Letter to legislators outlines concerns with proposed measures.
SOUTH YARMOUTH — Yarmouth has joined several towns across the state in expressing concern over the sweeping police reform and accountability legislation being considered on Beacon Hill.
The Board of Selectmen this week approved a letter drafted by Chairman Mark Forest that will be sent to the six legislators who sit on a conference committee working to reach a compromise on separate police reform bills passed by the House and Senate.
The police reform initiative came in response to calls from protesters across the nation to address racial injustice and police brutality after George Floyd died in the custody of Minneapolis police.
Provisions within the proposed bills would create more accountability and curb use-of-force tactics.
Yarmouth officials say the town has a solid relationship with its Police Department.
“What we do in the letter is make it very clear we have a great deal of pride as a community in the work of our Police Department,” Forest said. “Something we’re all very proud of is the way our Police Department actively engages the community, how they do business, and how the community can play a role in working with the Police Department in fighting crime.”
In addition to asking that any financial impact on local communities as a result of the legislation be covered by state funding, Yarmouth’s letter expresses concern over proposed changes to qualified immunity, a legal provision that protects officers from being personally sued for reasonable actions taken in the line of duty.
The letter says the police chief and some of the officers fear proposed changes to qualified immunity provisions “will negatively impact police services, and potentially other town-appointed and elected officials and staff.”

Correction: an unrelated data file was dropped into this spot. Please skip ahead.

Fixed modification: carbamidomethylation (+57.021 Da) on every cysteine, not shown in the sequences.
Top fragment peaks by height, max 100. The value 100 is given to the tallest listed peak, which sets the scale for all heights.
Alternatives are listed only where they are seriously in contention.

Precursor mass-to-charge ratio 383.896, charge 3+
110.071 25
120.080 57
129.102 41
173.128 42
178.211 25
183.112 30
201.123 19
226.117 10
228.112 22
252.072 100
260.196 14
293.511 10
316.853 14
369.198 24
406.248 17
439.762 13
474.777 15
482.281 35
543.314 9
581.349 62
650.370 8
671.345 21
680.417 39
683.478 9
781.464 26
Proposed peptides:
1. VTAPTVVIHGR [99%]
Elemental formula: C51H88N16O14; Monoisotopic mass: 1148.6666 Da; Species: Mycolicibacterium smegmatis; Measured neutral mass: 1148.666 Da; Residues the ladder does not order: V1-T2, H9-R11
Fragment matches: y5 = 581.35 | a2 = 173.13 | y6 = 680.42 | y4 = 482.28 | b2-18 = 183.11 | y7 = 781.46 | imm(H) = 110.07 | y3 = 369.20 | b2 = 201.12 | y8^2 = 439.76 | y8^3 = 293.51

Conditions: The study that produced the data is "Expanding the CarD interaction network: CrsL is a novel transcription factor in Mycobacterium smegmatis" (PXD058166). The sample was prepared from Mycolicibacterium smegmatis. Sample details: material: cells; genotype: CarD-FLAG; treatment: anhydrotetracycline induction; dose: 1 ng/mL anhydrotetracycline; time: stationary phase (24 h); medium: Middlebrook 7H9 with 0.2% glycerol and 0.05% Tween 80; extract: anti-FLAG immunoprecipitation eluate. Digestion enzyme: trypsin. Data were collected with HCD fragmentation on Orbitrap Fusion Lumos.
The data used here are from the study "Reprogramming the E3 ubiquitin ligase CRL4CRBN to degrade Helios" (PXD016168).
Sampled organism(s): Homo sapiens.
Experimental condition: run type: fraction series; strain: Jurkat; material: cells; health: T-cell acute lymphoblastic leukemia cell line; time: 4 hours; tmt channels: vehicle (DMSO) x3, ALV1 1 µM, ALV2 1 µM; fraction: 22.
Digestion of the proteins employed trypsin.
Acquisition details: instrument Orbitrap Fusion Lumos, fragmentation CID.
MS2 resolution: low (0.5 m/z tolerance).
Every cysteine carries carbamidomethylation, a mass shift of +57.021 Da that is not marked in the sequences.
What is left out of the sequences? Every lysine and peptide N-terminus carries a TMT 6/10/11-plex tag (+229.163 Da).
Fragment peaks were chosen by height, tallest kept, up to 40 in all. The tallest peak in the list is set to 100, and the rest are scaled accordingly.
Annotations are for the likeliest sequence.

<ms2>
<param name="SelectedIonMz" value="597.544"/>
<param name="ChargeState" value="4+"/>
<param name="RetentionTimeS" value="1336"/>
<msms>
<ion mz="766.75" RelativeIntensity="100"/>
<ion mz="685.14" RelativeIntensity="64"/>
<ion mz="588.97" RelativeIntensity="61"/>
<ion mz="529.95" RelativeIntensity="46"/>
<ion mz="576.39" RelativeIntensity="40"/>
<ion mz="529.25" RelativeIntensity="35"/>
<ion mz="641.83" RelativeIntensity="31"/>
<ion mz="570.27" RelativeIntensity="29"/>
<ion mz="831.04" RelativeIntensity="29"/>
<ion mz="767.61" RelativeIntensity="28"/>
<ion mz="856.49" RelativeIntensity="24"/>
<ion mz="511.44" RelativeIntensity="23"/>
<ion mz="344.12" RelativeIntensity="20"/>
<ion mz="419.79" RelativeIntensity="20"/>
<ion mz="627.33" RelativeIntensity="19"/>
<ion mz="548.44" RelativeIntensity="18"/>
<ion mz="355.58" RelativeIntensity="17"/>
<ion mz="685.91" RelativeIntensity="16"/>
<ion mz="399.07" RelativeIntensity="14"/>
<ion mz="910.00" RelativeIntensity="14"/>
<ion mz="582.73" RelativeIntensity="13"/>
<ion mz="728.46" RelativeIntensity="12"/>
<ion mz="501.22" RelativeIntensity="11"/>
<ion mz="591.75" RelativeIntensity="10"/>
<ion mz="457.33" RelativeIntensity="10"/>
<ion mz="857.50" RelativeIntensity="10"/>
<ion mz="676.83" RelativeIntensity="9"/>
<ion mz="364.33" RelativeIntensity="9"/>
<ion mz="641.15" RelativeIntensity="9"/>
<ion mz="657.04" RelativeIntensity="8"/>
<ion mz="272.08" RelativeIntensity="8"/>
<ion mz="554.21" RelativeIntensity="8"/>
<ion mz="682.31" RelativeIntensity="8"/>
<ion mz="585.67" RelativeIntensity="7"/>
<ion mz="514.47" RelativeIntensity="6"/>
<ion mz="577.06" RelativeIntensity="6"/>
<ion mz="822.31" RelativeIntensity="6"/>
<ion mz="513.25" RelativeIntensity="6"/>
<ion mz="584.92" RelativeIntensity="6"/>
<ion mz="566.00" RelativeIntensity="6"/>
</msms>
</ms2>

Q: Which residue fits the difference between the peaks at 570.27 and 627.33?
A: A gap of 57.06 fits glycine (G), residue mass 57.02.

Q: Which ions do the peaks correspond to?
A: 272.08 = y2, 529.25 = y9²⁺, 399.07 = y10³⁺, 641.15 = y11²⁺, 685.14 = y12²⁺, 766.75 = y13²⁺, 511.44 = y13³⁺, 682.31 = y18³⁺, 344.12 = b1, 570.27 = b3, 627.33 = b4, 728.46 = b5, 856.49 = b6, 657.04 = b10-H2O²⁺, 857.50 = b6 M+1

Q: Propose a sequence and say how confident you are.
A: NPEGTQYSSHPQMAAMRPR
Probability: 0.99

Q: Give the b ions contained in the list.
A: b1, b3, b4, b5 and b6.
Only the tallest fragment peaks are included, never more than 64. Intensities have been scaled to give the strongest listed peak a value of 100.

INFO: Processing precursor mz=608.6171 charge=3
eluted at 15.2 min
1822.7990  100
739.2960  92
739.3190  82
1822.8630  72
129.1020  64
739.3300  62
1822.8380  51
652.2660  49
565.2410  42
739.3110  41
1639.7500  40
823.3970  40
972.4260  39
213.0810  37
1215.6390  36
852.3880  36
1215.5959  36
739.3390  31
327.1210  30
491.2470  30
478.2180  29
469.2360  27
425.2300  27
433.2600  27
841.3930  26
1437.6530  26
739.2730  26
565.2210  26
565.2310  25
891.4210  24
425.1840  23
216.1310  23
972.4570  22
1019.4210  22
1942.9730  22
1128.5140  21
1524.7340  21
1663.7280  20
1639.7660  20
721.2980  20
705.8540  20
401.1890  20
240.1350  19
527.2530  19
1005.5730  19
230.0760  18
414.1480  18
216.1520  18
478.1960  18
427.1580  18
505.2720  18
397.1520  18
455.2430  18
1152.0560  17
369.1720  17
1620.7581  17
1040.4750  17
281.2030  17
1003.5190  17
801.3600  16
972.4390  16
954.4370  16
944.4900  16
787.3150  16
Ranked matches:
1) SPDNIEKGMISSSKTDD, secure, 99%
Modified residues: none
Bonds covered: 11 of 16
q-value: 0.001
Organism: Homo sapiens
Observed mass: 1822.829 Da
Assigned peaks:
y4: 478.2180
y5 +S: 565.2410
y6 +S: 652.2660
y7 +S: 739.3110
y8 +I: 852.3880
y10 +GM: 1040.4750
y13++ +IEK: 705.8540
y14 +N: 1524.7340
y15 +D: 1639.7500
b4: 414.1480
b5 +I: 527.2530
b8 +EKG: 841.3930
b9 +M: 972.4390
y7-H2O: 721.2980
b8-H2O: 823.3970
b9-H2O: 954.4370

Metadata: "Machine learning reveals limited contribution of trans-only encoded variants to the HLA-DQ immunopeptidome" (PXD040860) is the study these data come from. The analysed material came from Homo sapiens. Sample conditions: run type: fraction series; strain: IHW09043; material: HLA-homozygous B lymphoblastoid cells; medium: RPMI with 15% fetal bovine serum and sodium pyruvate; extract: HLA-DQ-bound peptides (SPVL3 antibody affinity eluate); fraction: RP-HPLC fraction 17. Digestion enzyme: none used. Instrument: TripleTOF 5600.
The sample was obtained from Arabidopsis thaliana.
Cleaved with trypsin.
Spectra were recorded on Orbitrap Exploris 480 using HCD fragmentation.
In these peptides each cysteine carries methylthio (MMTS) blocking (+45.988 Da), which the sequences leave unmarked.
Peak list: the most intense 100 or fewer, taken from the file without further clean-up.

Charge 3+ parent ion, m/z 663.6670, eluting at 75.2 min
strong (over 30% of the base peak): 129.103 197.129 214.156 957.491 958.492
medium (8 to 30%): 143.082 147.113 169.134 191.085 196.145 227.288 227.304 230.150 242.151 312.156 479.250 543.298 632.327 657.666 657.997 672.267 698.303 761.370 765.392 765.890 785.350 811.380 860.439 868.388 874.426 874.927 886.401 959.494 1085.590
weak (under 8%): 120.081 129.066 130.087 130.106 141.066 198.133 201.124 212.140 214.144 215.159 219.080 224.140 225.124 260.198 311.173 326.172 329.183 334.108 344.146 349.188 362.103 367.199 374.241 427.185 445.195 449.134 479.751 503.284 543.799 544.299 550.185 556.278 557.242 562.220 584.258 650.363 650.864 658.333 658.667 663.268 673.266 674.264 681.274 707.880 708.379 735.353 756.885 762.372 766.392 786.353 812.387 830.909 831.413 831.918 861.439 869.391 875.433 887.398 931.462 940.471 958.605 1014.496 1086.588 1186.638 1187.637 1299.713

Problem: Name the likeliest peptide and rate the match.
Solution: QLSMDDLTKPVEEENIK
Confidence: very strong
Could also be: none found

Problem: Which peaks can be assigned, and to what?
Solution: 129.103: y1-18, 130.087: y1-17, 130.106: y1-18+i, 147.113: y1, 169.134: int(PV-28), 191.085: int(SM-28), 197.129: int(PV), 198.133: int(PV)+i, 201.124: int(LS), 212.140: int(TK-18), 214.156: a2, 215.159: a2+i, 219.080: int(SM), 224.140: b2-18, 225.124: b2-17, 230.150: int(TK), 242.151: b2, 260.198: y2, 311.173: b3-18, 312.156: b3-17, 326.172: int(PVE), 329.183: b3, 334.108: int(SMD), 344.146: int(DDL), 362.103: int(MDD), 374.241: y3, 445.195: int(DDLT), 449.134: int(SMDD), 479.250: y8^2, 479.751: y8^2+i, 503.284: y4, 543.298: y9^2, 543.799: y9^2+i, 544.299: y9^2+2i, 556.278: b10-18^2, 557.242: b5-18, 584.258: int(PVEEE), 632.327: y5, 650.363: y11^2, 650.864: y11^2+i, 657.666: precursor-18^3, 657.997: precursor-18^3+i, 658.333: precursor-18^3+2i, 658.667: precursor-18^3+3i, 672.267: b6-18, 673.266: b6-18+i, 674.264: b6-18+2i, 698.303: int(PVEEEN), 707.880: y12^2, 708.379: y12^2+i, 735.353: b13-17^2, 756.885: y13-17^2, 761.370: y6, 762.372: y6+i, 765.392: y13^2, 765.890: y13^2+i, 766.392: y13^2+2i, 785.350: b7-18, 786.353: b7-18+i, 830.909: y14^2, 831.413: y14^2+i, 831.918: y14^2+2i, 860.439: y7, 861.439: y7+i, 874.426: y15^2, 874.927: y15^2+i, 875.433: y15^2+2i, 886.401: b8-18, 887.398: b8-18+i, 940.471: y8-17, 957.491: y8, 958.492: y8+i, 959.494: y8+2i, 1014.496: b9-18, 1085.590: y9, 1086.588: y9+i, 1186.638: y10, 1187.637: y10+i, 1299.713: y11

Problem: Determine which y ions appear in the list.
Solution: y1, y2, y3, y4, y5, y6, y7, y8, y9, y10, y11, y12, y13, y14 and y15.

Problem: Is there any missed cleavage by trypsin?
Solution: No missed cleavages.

Suggested reform measures related to qualified immunity could “reduce the size of police departments, force retirements or discourage new recruits from becoming police officers,” the letter states.
Selectman Michael Stone cited qualified immunity as probably the most significant issue among the police reform provisions.
“When you put not only police officers but other municipal employees at risk of being sued for good-faith exercise of their duties, that’s going to be a big hesitation on the part of that person in doing what they have to do,” Stone said. “There’s no such thing as absolute immunity. If you act in bad faith or violate someone’s civil rights, you’re not protected.”
The police reform packages approved by the House and Senate were done hastily, Stone said.
“When you want to do something very comprehensive and something that’s going to last and represent some major reform, you want to make sure you have all the stakeholders at the table, and that wasn’t done here,” he said.
Yarmouth’s letter also questions measures that would limit the authority of school resource officers.
During Tuesday’s discussion, Selectman Tracy Post said the town’s school resource program has a long history, and she would oppose restrictions being placed on it.
State Rep. Timothy Whelan, R-Brewster, serves on the conference committee working on the reform bill, which is being done in closed session. Whelan said Wednesday he could not offer specific information since he is “bound by the rules of confidentiality.”
Many people are concerned about the proposed measures, Whelan said. Members of the conference committee as well as all state legislators are hearing from their constituents.
“I will certainly review Yarmouth’s letter,” said Whelan, who had not yet received it Thursday. “Obviously something from Yarmouth will get extra attention from me since I represent the town.”
Follow Christine Legere on Twitter: @ChrisLegereCCT.